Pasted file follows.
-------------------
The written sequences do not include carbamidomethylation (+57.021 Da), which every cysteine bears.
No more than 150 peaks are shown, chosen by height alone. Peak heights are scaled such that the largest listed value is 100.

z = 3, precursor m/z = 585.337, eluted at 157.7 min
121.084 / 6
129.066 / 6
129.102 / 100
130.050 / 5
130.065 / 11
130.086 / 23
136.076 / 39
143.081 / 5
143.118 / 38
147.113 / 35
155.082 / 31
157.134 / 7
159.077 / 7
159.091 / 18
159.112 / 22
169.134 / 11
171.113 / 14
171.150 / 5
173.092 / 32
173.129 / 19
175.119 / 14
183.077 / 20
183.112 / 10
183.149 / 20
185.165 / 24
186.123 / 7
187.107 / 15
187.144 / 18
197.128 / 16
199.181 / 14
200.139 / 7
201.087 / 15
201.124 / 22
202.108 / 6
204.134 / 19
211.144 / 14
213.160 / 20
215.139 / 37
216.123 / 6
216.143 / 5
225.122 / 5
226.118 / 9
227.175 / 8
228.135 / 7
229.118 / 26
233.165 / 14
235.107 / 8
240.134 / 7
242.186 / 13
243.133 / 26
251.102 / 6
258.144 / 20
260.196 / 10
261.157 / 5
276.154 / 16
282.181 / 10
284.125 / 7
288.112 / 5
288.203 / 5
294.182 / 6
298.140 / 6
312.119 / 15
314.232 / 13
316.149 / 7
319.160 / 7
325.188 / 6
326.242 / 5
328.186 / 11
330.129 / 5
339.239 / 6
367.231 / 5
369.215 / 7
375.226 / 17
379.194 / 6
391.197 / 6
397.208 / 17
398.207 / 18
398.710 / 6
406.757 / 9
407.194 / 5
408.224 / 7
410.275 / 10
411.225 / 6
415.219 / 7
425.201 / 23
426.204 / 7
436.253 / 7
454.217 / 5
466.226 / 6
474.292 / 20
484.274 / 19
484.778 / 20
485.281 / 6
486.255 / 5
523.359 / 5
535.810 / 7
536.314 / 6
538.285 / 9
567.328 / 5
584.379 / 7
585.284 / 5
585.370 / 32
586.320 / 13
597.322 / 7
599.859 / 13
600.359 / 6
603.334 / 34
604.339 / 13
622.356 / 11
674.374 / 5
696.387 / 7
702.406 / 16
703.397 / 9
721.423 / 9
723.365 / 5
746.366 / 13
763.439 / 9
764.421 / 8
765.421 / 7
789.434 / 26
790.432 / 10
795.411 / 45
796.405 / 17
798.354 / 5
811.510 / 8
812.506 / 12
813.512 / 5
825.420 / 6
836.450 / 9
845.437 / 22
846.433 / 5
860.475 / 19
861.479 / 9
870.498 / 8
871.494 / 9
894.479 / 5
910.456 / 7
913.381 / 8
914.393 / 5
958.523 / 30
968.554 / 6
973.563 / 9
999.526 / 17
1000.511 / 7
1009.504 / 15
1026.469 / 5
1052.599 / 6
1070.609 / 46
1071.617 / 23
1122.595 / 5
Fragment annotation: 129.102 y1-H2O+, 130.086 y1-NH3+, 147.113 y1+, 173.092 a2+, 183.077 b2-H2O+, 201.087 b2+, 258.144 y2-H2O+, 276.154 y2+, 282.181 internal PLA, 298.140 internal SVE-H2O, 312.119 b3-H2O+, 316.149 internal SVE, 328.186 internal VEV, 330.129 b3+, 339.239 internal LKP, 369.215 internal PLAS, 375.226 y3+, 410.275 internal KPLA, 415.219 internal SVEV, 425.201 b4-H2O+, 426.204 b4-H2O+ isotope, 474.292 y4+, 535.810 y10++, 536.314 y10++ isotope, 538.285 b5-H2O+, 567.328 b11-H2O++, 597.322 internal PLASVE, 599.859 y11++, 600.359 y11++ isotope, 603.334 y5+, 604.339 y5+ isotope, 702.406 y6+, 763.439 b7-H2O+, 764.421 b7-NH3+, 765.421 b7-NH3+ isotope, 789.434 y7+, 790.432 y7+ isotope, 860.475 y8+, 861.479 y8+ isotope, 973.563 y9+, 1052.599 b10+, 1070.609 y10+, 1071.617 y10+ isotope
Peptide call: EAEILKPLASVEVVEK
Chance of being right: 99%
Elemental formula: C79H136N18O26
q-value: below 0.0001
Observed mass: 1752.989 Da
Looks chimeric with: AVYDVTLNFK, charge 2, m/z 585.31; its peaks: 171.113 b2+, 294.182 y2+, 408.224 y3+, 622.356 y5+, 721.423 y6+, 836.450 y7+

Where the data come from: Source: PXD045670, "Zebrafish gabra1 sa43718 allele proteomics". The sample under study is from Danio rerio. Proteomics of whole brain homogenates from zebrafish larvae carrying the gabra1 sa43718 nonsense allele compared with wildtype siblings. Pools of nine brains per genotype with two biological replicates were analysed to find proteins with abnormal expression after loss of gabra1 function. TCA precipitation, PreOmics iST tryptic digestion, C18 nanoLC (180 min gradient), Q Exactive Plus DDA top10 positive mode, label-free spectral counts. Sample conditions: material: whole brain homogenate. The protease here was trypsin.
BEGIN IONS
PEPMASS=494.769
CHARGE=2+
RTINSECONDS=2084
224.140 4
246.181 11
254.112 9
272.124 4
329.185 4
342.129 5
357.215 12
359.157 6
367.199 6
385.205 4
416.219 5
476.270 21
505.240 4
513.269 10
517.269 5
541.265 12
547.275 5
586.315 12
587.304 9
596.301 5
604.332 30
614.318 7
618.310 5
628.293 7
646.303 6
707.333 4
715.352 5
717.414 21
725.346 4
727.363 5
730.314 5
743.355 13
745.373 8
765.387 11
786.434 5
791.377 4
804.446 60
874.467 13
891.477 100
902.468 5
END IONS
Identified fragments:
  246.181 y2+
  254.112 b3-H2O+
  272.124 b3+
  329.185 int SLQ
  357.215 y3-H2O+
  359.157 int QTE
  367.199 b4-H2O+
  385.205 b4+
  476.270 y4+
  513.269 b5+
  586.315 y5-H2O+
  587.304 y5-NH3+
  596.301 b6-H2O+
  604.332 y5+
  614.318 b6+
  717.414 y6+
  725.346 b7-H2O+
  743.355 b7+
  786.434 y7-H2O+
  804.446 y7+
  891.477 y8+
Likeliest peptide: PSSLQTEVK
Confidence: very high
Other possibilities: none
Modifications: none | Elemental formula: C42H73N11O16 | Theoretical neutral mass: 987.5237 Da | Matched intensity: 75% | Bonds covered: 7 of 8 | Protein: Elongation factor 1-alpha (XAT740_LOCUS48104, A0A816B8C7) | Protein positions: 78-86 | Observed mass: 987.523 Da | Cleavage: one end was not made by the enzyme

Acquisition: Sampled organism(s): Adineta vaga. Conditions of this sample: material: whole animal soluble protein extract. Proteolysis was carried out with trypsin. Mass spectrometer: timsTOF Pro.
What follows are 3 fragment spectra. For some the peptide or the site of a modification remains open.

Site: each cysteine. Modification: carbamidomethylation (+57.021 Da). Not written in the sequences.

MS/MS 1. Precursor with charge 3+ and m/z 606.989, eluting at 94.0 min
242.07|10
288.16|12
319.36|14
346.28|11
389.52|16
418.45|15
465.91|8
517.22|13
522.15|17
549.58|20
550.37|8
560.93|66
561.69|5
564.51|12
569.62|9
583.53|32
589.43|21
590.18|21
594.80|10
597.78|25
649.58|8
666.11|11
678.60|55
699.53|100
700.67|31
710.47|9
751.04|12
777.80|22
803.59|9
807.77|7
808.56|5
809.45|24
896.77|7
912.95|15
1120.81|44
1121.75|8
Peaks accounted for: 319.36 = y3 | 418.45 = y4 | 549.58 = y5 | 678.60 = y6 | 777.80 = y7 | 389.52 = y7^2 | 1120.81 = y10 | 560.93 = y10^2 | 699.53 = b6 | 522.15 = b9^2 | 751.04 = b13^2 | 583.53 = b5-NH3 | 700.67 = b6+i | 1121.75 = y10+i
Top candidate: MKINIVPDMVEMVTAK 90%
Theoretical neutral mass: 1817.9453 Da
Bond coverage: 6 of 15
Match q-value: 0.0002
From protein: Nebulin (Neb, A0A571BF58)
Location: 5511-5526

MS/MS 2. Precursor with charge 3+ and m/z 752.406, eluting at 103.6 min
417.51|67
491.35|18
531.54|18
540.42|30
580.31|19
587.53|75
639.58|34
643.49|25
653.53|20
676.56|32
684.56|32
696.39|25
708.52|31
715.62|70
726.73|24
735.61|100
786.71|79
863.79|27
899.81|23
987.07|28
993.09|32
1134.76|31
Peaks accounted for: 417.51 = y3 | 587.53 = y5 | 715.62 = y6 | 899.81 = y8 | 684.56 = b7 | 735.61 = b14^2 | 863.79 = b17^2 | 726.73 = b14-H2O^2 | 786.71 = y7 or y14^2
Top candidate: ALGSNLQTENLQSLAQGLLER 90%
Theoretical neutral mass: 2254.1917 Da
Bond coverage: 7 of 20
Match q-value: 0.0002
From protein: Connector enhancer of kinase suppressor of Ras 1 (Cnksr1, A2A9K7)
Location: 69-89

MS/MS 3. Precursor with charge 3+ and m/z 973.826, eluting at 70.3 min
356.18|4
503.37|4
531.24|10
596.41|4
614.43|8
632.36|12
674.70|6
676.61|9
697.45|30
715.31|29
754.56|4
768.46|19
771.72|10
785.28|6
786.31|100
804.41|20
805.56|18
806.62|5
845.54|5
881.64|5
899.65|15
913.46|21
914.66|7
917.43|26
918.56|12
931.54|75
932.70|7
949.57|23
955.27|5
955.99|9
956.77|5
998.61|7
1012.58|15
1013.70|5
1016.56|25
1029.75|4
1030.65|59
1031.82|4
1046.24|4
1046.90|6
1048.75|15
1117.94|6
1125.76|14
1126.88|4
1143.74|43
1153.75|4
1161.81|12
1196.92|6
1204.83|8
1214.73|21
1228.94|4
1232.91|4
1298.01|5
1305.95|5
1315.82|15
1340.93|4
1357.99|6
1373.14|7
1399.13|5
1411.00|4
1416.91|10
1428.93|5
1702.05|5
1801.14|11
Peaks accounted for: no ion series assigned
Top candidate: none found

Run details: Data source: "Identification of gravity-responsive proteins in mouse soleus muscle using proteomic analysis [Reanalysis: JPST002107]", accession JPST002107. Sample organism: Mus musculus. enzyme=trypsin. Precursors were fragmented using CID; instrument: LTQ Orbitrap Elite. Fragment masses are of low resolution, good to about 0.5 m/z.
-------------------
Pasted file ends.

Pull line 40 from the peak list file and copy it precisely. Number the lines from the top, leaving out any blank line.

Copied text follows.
213.160 / 20